In this study, 50 kDa chitosan was conjugated with folic acid (Fa), a specific tissue-targeting ligand. Nanoparticles such as chitosan-DNA (Ch-DNA) and Chitosan-folate-DNA (Ch-Fa-DNA) were prepared by coacervation process. The hydrodynamic limb intravenous injection of nanoparticles was performed in the right posterior paw in rats. The first objective was to determine the distribution of these nanoparticles in normal rats following hydrodynamic injection. The second objective of the study was to examine the in vivo anti-inflammaory effects of nanoparticles of plasmid IL-1Ra DNA complexed to the Ch or Ch-Fa in an adjuvant-induced arthritis (AIA) rat model.
2. Materials and Methods
All animal experiments were approved by the Animal Ethics Committee of the Hôpital du Sacré-Coeur de Montréal.
2.1. Synthesis of Chitosan-Folate Conjugate
Chitosan (Ch) (Wako-10, degree of deacetylation (DD) 85%, kDa) was purchased from Wako Chemicals USA (Richmond, VA). Folic acid (Fa) was purchased from Sigma-Aldrich Chemical (St-Louis, MO, USA). α-amino, ω-carboxyl poly(ethylene glycol) (NH2-PEG-COOH, Dalton) was purchased from Shearwater Inc. (Dallas, TX, USA). Ch was further deacetylated by treating with concentrated NaOH solution (50%) to obtain ~96% deacetylation degree according to the reported procedure . To prepare the Ch-Fa conjugate, folic acid was first attached to NH2-PEG-COOH via the well-known carbodiimide chemistry to obtain folate-PEG-COOH. Then, the folate-PEG-COOH was again activated by N,N′-Dicyclohexylcarbodiimide (DCC) and N-hydroxysuccinimide (NHS) to convert to the reactive intermediate folate-PEG-CO-NHS and subsequently grafted onto chitosan to achieve the folate-PEG-chitosan conjugate . The level of folate-PEG incorporation was determined to be 1.1 mol% with respect to the glucosamine unit of chitosan by UV-Vis spectroscopy using folic acid as standard (the extinction coefficient () of folic acid is determined to be 6165 M−1 cm−1 in pH 7.4 phosphate buffer (0.1 M)).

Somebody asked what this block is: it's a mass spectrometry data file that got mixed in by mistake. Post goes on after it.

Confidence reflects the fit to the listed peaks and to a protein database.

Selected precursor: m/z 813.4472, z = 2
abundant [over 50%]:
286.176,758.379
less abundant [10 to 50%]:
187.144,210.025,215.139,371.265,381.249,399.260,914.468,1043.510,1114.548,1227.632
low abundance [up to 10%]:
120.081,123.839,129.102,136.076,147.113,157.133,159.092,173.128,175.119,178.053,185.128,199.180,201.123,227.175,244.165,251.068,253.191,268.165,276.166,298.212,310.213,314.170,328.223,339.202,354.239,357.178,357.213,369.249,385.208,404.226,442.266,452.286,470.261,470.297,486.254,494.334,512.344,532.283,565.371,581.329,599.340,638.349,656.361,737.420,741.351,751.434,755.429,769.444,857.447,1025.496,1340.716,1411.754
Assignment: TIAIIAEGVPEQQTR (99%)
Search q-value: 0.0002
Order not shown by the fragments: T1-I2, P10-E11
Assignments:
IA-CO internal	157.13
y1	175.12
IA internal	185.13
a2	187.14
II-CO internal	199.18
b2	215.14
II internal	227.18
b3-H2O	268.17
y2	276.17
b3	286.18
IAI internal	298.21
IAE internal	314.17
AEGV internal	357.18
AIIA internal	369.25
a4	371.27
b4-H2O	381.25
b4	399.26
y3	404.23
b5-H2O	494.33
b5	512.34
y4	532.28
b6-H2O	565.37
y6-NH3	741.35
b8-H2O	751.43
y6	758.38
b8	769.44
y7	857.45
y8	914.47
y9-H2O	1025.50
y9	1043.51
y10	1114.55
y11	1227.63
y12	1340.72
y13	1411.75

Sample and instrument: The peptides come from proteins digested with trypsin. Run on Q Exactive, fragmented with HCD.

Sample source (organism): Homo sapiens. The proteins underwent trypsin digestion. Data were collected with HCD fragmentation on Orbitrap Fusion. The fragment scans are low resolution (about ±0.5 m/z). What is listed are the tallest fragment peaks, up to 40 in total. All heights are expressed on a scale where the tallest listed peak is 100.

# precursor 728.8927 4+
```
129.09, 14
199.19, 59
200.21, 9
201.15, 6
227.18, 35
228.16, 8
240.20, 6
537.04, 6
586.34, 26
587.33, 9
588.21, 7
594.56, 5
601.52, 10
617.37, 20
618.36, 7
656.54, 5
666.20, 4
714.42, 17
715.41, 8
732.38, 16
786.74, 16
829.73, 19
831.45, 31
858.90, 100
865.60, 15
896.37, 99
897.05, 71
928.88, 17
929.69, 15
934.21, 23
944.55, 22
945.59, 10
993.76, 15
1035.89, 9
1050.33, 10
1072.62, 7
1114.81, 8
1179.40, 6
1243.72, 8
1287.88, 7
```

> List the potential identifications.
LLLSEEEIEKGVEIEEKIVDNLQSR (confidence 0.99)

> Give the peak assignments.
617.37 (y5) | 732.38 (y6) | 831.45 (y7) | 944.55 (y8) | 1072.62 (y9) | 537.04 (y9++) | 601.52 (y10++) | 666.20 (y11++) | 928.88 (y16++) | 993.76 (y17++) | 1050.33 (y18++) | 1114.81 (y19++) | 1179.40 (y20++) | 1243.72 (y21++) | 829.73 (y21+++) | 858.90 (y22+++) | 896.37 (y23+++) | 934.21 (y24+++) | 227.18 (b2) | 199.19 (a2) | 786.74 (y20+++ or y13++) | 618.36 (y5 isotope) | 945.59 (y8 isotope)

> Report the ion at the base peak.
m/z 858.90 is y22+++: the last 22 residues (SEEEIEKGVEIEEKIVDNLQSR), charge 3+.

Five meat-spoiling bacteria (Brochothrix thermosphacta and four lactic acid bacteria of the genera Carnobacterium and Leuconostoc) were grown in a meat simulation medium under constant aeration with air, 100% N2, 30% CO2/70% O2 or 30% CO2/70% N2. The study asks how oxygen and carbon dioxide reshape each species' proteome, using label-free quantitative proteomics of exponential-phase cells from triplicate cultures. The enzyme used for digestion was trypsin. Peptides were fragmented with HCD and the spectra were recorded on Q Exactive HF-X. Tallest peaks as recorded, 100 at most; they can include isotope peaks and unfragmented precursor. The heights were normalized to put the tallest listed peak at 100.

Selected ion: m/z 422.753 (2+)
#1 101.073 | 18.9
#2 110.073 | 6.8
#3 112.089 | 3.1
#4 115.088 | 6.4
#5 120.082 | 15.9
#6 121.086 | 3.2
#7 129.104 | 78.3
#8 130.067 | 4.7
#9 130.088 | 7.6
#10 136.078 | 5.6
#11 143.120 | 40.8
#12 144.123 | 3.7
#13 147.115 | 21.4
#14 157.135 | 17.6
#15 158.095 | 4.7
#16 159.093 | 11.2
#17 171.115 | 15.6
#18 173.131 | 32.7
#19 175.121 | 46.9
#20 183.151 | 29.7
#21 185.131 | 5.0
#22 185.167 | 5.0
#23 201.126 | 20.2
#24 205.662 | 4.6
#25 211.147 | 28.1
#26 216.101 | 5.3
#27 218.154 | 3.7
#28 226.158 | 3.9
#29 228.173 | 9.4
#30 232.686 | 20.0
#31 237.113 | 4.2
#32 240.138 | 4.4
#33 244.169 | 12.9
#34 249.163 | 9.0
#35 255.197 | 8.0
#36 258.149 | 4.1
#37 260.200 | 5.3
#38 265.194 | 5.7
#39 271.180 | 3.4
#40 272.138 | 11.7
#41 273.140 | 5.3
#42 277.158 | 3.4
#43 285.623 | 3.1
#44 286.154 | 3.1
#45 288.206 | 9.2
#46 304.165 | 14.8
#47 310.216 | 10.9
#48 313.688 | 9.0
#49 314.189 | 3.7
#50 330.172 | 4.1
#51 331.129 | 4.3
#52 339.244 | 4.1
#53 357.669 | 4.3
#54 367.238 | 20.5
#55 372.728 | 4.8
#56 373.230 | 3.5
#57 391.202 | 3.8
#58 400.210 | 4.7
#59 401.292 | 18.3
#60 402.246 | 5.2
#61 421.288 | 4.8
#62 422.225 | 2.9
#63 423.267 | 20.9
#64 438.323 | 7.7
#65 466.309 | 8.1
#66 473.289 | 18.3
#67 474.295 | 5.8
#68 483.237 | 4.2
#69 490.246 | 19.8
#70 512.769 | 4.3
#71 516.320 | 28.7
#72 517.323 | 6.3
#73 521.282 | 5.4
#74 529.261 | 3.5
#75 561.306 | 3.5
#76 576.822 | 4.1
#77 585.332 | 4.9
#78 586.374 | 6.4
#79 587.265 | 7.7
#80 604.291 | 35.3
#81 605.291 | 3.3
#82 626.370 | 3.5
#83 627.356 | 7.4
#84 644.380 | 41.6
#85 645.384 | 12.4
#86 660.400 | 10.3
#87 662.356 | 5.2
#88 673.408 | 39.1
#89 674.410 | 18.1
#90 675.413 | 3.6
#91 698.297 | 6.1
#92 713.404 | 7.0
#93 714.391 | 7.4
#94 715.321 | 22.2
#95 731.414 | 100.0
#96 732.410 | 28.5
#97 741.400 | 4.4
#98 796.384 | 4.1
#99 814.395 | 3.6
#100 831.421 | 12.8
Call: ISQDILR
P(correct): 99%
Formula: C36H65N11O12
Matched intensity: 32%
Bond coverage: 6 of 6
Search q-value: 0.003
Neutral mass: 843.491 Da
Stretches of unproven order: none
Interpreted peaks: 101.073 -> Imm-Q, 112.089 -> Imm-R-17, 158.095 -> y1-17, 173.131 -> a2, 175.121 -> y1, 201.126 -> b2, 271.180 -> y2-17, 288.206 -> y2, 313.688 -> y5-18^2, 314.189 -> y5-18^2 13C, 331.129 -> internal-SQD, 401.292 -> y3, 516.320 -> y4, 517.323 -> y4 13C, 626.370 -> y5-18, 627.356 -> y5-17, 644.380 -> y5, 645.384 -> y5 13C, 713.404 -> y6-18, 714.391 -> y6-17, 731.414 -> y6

2.2. IL-Ra Plasmid Construction
We used human interleukin 1 receptor antagonist as a curing agent, with its secretive variant (sIL-1Ra, 177aa, NM_173842 X52015, GenBank). We subcloned this gene by PCR with oligos carrying HindIII and XbaI sites (IL-1RaH3 CCAAGCTTGAATGGAAATCTGCAGAGGCC, IL-1RaH4 GCTCTAGACTGGGCA GTACTACTCGTCCTCC), using genomic DNA of macrophage differentiated from monocyte cell line THP1 stimulated with PMA as PCR DNA template. Then, PCR product was inserted in the mammalian expression vector pCDNA3 (Invitrogen, Burlington, ON, Canada) that drives overexpression of gene with CMV promoter. To reduce the size of pDNA, the region of PvuII-PvuII was deleted. Final plasmid (3.8 kb) including targeted gene was verified by DNA sequencing.
2.3. Amplification and Purification of Plasmid DNA
The other plasmids used in this study were VR1412 and pDsRed. The plasmid DNA VR1412, encoding the β-galactosidase (β-gal) reporter gene with a CMV promoter and a backbone size of 8,100 kb, was obtained from VICAL Inc. (San Diego, CA, USA). The plasmid pDsRed encoding the red fluorescent protein was obtained from Clonetech (Mountain View, CA, USA).